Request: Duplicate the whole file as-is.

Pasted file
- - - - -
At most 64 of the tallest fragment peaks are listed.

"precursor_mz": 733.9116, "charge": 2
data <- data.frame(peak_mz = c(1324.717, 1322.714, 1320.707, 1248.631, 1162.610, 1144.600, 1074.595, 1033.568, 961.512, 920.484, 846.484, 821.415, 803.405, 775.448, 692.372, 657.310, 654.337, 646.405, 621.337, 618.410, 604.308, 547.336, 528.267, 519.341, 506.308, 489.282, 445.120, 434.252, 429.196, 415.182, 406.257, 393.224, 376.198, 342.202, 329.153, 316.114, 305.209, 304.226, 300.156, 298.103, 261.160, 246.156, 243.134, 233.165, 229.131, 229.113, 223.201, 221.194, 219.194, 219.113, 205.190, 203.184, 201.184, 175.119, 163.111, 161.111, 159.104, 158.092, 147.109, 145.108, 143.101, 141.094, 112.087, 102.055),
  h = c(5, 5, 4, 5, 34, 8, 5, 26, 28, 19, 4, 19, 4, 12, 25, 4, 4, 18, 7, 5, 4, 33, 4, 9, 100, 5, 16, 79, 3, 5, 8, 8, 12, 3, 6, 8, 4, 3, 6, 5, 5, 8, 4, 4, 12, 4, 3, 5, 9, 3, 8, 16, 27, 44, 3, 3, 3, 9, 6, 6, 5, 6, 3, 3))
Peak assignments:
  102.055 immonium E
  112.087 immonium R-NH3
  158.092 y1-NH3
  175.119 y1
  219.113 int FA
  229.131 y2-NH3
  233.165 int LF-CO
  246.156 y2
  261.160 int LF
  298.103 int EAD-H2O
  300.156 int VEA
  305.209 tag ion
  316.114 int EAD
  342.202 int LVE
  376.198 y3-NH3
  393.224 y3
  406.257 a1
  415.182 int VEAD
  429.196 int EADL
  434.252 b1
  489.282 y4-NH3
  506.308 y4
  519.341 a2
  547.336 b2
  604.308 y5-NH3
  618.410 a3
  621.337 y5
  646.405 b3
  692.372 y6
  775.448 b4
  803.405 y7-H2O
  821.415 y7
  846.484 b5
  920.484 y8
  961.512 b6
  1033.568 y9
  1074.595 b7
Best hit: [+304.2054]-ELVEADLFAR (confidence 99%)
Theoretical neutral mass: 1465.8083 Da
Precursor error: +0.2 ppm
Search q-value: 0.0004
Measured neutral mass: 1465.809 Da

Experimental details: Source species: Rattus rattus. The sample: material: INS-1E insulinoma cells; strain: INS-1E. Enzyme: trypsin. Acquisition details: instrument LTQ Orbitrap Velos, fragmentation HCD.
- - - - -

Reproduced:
At most 64 of the tallest fragment peaks are listed.

"precursor_mz": 733.9116, "charge": 2
data <- data.frame(peak_mz = c(1324.717, 1322.714, 1320.707, 1248.631, 1162.610, 1144.600, 1074.595, 1033.568, 961.512, 920.484, 846.484, 821.415, 803.405, 775.448, 692.372, 657.310, 654.337, 646.405, 621.337, 618.410, 604.308, 547.336, 528.267, 519.341, 506.308, 489.282, 445.120, 434.252, 429.196, 415.182, 406.257, 393.224, 376.198, 342.202, 329.153, 316.114, 305.209, 304.226, 300.156, 298.103, 261.160, 246.156, 243.134, 233.165, 229.131, 229.113, 223.201, 221.194, 219.194, 219.113, 205.190, 203.184, 201.184, 175.119, 163.111, 161.111, 159.104, 158.092, 147.109, 145.108, 143.101, 141.094, 112.087, 102.055),
  h = c(5, 5, 4, 5, 34, 8, 5, 26, 28, 19, 4, 19, 4, 12, 25, 4, 4, 18, 7, 5, 4, 33, 4, 9, 100, 5, 16, 79, 3, 5, 8, 8, 12, 3, 6, 8, 4, 3, 6, 5, 5, 8, 4, 4, 12, 4, 3, 5, 9, 3, 8, 16, 27, 44, 3, 3, 3, 9, 6, 6, 5, 6, 3, 3))
Peak assignments:
  102.055 immonium E
  112.087 immonium R-NH3
  158.092 y1-NH3
  175.119 y1
  219.113 int FA
  229.131 y2-NH3
  233.165 int LF-CO
  246.156 y2
  261.160 int LF
  298.103 int EAD-H2O
  300.156 int VEA
  305.209 tag ion
  316.114 int EAD
  342.202 int LVE
  376.198 y3-NH3
  393.224 y3
  406.257 a1
  415.182 int VEAD
  429.196 int EADL
  434.252 b1
  489.282 y4-NH3
  506.308 y4
  519.341 a2
  547.336 b2
  604.308 y5-NH3
  618.410 a3
  621.337 y5
  646.405 b3
  692.372 y6
  775.448 b4
  803.405 y7-H2O
  821.415 y7
  846.484 b5
  920.484 y8
  961.512 b6
  1033.568 y9
  1074.595 b7
Best hit: [+304.2054]-ELVEADLFAR (confidence 99%)
Theoretical neutral mass: 1465.8083 Da
Precursor error: +0.2 ppm
Search q-value: 0.0004
Measured neutral mass: 1465.809 Da

Experimental details: Source species: Rattus rattus. The sample: material: INS-1E insulinoma cells; strain: INS-1E. Enzyme: trypsin. Acquisition details: instrument LTQ Orbitrap Velos, fragmentation HCD.